We love Susan and we have a ton of appreciation and respect for what she and Ali and Doug and their team have built.
While the casual observer might expect there to be some competitive juices flowing between Fab and One Kings Lane, that’s not the case. We’re actually big mutual admirers. We are both disrupting huge markets for home and lifestyle products. We’re more quirky and modern. They’re more traditional. We both know our respective missions and target customers really well and we’re both laser-focused on our own one thing.
The Fab and One Kings Lane stories both share a lot of commonalities. We both have two founders. Bradford and Susan are both merchandising visionaries. Bradford and I took a huge flyer on Fab, pursuing a hope and dream that we could make inroads into the design market. Susan and Ali did the same for home products.
And, we’re both growing like crazy.
Between Fab and One Kings Lane, we’ll do more than $300M in sales this year. Think about that. That’s more than $300M in online sales of home and lifestyle products that was done elsewhere just a couple of years ago. We’re disrupting big, big markets. And, we’re both just getting started.
We both also now each have more than 400 employees. That’s 800 people who have been put to work the past few years because of Fab and One Kings Lane.
We also both have worked with thousands of thousands of designers, manufacturers, and makers. That’s thousands of people who have seen a boost to their own sales and to their own business because of Fab and One Kings Lane. We’re market makers.
A lot of our chat today was about merchandise. Bradford and Susan both choose products that they love, not just products that they think will sell well. That’s a big reason why Fab and One Kings Lane are so successful so far. The products we sell are the authentic representation of Bradford’s and Susan’s unique points of view.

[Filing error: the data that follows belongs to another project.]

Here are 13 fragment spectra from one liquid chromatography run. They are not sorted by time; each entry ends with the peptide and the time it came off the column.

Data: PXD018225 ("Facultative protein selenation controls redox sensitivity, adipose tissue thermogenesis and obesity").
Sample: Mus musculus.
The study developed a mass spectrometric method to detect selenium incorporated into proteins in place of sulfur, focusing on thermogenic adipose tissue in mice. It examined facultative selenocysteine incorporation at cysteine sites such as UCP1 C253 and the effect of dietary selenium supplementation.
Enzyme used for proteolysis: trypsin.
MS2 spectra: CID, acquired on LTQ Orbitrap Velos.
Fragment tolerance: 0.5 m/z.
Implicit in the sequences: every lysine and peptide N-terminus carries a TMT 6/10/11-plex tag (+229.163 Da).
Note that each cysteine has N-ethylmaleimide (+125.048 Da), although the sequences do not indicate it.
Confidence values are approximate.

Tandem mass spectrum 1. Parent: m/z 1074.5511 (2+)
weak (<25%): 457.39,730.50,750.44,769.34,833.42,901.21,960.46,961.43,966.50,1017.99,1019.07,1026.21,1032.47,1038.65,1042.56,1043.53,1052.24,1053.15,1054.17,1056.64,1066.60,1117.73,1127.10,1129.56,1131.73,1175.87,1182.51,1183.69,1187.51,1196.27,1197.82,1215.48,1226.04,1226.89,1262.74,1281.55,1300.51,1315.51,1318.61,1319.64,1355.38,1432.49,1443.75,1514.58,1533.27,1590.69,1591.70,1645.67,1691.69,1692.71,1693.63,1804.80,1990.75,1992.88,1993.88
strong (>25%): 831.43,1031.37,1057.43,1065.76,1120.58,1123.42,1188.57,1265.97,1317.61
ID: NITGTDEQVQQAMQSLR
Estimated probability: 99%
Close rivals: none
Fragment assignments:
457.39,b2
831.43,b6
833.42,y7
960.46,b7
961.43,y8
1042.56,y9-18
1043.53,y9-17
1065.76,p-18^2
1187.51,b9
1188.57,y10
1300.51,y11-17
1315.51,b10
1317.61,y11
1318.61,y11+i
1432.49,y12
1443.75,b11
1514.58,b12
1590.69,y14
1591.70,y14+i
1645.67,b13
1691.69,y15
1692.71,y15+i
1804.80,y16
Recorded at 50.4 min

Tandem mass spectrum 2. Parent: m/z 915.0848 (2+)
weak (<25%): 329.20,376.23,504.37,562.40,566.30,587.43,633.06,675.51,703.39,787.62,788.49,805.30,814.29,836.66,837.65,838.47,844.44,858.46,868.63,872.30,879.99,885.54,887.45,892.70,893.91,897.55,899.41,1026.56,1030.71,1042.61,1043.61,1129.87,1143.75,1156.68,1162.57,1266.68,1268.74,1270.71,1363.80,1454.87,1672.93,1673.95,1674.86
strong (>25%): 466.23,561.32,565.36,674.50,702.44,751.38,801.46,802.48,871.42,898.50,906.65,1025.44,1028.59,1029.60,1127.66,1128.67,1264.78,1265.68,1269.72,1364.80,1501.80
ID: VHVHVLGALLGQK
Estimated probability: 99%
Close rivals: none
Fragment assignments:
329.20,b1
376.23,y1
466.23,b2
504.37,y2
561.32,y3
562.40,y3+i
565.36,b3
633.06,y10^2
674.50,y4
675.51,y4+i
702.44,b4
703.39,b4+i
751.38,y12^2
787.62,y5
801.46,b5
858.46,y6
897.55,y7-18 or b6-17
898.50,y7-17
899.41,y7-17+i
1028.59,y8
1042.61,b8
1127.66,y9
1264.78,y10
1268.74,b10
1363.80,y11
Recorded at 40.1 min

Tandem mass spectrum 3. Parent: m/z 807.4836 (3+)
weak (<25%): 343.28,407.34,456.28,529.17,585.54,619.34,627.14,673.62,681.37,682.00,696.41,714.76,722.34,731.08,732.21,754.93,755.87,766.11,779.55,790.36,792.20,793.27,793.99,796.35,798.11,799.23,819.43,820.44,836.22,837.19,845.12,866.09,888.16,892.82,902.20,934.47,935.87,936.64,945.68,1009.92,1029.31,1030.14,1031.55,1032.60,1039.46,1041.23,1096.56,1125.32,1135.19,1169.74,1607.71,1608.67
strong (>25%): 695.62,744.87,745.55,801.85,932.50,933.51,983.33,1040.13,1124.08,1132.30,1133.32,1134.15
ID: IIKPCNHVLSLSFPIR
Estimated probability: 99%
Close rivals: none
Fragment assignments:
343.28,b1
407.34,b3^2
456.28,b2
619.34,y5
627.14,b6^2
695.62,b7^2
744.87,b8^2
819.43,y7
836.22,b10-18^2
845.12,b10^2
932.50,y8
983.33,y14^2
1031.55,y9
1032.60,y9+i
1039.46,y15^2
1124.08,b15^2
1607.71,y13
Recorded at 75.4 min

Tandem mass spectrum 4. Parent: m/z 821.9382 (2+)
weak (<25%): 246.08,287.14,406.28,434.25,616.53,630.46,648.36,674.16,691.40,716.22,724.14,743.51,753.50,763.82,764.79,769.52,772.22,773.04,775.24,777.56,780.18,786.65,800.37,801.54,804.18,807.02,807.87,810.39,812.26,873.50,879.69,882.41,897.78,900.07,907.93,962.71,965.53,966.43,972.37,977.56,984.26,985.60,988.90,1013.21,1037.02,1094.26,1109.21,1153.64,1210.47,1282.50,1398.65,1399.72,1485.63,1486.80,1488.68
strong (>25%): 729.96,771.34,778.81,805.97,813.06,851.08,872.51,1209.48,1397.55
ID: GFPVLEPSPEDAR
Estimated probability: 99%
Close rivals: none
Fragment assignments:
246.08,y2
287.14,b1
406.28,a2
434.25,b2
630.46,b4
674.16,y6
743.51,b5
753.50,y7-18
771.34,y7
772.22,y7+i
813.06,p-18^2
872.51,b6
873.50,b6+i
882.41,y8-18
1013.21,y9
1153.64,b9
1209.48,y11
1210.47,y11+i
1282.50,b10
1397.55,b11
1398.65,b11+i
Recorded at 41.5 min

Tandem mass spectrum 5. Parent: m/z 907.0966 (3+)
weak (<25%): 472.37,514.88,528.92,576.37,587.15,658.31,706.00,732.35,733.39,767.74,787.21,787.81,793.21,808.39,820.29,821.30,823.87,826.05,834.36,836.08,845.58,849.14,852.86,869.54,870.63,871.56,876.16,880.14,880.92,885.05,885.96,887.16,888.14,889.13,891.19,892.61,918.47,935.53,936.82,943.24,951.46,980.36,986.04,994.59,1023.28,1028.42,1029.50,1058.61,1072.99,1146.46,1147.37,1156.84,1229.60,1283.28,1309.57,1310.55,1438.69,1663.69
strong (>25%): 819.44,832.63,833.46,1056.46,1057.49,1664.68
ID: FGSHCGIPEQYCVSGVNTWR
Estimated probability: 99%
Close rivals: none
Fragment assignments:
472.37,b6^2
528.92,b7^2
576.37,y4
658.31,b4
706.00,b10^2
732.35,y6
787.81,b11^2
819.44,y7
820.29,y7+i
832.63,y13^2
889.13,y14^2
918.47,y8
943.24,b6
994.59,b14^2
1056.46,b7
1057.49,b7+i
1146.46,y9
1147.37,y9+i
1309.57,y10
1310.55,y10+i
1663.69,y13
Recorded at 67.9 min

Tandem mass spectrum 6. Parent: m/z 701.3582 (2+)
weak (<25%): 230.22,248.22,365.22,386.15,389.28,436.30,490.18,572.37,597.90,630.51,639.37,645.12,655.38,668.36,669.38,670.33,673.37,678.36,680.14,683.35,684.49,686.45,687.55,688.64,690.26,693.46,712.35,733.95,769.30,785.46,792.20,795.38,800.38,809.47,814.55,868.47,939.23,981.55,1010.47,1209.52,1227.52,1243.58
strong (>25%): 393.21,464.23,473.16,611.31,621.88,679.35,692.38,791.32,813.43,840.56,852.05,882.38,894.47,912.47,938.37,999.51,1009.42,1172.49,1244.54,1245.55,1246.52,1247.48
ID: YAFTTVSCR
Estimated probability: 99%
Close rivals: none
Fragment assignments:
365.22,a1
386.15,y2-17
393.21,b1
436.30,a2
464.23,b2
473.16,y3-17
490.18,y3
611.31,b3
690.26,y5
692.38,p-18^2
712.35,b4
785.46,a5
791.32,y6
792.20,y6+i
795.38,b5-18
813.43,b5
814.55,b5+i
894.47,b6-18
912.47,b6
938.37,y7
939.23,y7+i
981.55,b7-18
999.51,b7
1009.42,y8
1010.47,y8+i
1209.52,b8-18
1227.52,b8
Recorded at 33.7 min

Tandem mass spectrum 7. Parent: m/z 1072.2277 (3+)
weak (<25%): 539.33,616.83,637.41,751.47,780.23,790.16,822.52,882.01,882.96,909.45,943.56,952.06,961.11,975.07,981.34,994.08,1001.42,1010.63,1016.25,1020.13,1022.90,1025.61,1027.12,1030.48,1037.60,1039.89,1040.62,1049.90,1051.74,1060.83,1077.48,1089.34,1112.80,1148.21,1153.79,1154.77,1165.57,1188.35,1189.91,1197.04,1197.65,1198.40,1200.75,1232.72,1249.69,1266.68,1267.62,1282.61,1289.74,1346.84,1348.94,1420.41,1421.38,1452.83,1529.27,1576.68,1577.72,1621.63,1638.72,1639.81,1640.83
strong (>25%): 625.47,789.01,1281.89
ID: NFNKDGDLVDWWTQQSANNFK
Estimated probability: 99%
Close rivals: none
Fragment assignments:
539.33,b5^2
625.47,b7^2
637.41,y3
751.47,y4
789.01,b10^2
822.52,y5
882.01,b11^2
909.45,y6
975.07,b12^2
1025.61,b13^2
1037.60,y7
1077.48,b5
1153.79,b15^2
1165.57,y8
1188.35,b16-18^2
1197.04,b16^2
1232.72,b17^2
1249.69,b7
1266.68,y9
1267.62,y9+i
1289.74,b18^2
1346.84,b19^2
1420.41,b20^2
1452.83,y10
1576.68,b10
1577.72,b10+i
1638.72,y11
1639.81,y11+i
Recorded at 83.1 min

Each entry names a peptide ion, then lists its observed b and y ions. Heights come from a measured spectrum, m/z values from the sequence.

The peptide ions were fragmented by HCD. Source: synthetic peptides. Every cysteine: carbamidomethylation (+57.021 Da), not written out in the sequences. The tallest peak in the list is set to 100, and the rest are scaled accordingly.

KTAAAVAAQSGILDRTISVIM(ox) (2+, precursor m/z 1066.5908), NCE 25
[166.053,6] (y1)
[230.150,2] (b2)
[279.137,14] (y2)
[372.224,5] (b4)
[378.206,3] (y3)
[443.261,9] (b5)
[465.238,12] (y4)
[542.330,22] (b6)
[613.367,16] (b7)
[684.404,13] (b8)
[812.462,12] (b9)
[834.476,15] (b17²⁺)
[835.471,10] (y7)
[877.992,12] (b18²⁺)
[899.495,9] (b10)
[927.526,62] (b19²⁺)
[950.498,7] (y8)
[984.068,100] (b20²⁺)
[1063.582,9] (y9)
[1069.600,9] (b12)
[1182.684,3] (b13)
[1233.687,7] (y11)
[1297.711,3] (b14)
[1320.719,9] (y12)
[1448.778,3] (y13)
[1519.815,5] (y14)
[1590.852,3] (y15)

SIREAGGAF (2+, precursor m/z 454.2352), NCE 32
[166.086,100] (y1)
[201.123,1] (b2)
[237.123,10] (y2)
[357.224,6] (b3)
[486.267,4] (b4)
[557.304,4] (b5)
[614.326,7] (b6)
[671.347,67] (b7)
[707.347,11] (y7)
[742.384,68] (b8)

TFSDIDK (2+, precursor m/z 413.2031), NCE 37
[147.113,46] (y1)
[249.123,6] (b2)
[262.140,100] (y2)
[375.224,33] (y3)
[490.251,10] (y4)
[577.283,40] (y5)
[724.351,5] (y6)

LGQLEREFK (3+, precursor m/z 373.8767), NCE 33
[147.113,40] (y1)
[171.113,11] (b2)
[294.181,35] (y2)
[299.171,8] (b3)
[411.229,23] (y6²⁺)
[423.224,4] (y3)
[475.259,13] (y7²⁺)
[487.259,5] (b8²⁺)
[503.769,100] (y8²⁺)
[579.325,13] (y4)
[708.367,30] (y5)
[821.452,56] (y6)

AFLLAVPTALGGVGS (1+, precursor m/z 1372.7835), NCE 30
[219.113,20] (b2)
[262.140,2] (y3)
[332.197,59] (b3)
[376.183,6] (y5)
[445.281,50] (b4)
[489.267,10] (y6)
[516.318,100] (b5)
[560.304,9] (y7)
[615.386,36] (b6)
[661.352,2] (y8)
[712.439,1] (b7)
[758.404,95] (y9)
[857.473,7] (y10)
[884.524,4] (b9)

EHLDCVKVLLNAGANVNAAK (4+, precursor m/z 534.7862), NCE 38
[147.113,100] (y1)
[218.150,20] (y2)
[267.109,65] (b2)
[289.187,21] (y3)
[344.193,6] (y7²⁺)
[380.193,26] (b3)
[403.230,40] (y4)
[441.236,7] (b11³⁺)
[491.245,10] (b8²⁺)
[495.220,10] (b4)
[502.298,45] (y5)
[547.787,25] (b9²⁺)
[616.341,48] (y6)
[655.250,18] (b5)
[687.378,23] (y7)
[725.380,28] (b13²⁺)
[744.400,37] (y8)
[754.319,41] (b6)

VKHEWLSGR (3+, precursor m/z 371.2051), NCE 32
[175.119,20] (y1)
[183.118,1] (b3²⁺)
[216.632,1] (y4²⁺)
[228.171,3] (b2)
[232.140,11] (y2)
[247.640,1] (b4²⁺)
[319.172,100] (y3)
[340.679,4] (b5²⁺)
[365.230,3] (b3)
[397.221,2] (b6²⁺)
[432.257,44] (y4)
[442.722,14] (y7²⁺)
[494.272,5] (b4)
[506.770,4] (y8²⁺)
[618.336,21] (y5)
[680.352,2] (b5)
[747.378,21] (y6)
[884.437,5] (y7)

And, we spoke a lot about managing hyper growth. Here are a few things we discussed:
- Pace. Very few companies operate at the pace of Fab and One Kings Lane. We both effectively create and launch an entirely new store each day, 365 days per year. Think of your favorite offline store redoing the store window and the merchandise inside each day. That’s what we do. It’s fast. We have to make sure we hire people who can keep up with the pace while also not burning our teams out.
- Perspective. As fast and as big as Fab and One Kings Lane have grown, we’re both just small fish in a much bigger pond. Tens of millions of people have never heard of either of us. We know we have a long long way to go to become long-lasting businesses. I like to say that we have Ikea-sized ambitions at Fab. Take Fab + One Kings Lane and multiply sales by 100 and you start to approach Ikea size. We have a long way to go.
- Culture. The key to managing rapid growth is maintaining consistency in company culture. That’s not easy. It’s actually very, very hard. But so important as we grow.
- Leadership. We spent the most time talking about how we work differently now vs. a year ago (or a few years ago in Susan’s case). Bradford and I have actually found a way to have more control over the important details while controlling less of the overall work that gets done. That’s a key to our success. We are more in control than ever while at the same time empowering more than ever. Susan expressed a similar sentiment.
It’s just awesome to see how both Fab and One Kings Lane have come out of nowhere to have such a big meaningful impact on our industry.
And, we’re both really just getting started.
Smile, you’re designed to.